When I am walking around I often look down and notice the surface I am walking on. I have shared in a previous post how clues can be found under your feet that help to piece together the history and life of the place you …
On to the final post from Shwedagon Pagoda. So far we have looked at people and architecture for this one I will focus on the detail and show you some of the wonderful patterns and colours that cover every available surface. Each space has a different feel and colour scheme which is another reason you need lots of time to takeout all in. Many of the temples I have seen in Asia are quite similar but this one is really quite individual. It definitely has similar elements to the others but much more besides.
This buddha arrangement was none of my favourite spaces I love the colours and mirror mosaics especially the vibrant turquoise. The hours it must have taken to cut all the pieces of glass and carefully lay the perfect pattern out on the walls. With all this pattern and colour it comes to mind again, as it did in India, that nothing clashes or looks out of place. Also I would quite like a large shower with this kind of mosaic mirror pattern on the wall or maybe a splash back behind the sink in the kitchen?
Each of the spaces with buddha at one end have some elaborate pattern behind him to enable the figure to stand out and look opulent and grand. If I were an interior designer or textile artist there is a wealth of inspiration going on here that could enhance any project. As I am not either of those I just store up all these patterns, colours and arrangements in my and at an unexpected moment something with show itself in my home or my work.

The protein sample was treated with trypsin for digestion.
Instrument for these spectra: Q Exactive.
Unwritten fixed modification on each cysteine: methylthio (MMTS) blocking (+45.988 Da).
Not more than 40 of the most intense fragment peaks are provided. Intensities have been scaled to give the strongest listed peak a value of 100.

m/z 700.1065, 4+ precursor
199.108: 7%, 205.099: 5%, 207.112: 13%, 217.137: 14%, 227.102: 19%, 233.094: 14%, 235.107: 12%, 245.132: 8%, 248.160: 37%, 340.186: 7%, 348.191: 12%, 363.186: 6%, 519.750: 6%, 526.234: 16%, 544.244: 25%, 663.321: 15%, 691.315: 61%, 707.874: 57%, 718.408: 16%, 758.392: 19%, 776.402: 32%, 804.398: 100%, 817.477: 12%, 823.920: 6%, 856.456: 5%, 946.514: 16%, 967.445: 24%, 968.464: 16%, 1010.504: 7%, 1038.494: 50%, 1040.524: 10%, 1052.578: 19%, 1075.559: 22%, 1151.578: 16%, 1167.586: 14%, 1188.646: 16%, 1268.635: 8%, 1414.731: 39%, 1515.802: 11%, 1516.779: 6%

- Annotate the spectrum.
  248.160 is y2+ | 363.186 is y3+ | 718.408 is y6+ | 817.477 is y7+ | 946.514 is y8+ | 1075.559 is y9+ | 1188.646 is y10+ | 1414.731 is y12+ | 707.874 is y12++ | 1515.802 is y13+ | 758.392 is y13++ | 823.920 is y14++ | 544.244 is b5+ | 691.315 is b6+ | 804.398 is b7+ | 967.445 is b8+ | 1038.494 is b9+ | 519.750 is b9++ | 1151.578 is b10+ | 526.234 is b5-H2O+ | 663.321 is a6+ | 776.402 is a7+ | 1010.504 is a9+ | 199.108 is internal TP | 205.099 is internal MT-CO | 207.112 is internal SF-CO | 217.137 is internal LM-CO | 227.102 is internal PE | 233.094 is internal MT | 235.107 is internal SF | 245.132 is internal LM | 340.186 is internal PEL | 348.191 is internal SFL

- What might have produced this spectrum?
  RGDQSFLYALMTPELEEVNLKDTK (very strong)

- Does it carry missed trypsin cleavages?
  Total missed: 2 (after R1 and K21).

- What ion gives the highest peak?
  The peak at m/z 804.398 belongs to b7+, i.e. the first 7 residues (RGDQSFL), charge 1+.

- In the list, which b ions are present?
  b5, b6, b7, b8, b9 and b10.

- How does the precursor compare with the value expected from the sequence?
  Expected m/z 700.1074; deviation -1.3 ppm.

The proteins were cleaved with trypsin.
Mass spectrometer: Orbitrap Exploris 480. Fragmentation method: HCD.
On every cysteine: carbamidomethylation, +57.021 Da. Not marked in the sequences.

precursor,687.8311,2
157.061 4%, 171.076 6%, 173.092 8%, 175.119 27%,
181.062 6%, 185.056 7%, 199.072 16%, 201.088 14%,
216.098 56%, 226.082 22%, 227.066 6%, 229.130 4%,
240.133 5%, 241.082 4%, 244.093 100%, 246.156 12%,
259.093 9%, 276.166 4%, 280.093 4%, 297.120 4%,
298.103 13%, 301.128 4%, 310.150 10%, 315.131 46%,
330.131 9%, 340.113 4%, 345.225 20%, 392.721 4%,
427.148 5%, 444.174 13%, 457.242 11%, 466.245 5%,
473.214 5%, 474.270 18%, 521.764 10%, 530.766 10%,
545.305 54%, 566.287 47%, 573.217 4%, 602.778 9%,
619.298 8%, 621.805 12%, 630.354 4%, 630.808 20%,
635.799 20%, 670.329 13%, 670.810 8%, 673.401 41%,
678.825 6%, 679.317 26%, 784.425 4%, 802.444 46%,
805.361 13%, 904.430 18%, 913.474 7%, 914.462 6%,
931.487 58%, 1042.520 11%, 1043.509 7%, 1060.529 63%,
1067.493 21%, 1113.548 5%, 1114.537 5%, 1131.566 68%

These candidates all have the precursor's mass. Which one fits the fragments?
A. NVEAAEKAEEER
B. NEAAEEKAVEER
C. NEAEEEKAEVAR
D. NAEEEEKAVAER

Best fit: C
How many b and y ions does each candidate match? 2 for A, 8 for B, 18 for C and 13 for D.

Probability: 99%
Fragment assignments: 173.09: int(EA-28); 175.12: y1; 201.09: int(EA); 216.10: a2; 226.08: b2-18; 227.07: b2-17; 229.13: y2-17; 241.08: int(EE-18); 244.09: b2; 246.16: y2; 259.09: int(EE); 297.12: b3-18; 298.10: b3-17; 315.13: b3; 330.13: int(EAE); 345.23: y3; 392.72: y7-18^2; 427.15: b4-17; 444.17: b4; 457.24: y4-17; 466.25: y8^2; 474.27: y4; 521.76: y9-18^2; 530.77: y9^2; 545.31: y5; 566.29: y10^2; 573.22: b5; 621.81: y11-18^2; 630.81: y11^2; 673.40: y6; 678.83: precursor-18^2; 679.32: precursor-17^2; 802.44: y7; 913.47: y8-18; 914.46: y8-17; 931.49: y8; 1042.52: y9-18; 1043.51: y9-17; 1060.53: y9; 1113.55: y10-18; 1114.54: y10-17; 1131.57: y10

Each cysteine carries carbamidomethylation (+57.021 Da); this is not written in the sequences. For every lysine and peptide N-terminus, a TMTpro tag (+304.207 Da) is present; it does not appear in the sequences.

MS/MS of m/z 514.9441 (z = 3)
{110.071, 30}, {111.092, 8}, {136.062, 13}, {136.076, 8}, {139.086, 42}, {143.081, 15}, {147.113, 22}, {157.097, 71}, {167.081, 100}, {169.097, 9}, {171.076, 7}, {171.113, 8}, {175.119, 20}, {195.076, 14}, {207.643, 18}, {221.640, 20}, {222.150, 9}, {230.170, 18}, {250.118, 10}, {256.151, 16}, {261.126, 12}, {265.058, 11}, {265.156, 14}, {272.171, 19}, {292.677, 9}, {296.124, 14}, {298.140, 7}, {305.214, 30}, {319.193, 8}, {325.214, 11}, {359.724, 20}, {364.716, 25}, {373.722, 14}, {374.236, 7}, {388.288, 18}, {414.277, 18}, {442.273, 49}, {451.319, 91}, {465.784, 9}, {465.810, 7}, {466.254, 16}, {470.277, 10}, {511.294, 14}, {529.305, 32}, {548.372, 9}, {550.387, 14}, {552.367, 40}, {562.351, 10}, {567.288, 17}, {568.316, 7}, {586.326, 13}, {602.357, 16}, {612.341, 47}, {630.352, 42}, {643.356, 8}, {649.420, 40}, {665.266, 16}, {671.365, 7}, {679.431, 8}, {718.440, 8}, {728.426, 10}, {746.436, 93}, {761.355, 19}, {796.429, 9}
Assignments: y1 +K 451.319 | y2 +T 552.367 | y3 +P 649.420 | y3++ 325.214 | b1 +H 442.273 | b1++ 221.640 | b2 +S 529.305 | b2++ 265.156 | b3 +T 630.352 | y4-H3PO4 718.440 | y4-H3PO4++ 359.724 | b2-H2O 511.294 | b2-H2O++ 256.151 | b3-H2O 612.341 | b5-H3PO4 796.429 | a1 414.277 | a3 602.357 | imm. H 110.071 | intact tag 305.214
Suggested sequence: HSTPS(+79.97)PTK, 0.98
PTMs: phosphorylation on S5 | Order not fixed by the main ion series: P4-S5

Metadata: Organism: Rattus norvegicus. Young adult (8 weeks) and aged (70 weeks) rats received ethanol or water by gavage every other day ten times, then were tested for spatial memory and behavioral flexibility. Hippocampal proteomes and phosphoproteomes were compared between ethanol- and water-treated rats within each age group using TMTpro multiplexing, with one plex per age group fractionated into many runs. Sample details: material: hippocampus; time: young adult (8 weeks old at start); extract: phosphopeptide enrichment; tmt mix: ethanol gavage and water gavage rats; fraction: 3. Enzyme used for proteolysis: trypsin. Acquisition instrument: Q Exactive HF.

Literally every surface is covered with some kind of pattern usually intimate and detailed and definitely colourful.
The colour not only comes from the decor of the walls ceilings and floors the many gifts and offerings are full of colour and pattern too. Even more layers of colour and pattern come from the beautiful clothes that the Myanmar nation dress in which on the whole is exceptionally stylish, elegant and full of life. Check out the previous posts to see some of that.
I am one for noticing the detail. Often when I come back from trips and look at my photographs a big proportion of them are of patterns, textures and marks. There are usually few people, I have a tendency to wait for people to go so I can capture an image without them. Something that struck me in India was that although there are so many different patterns and colours everywhere you look very few things clash. I wonder why that is?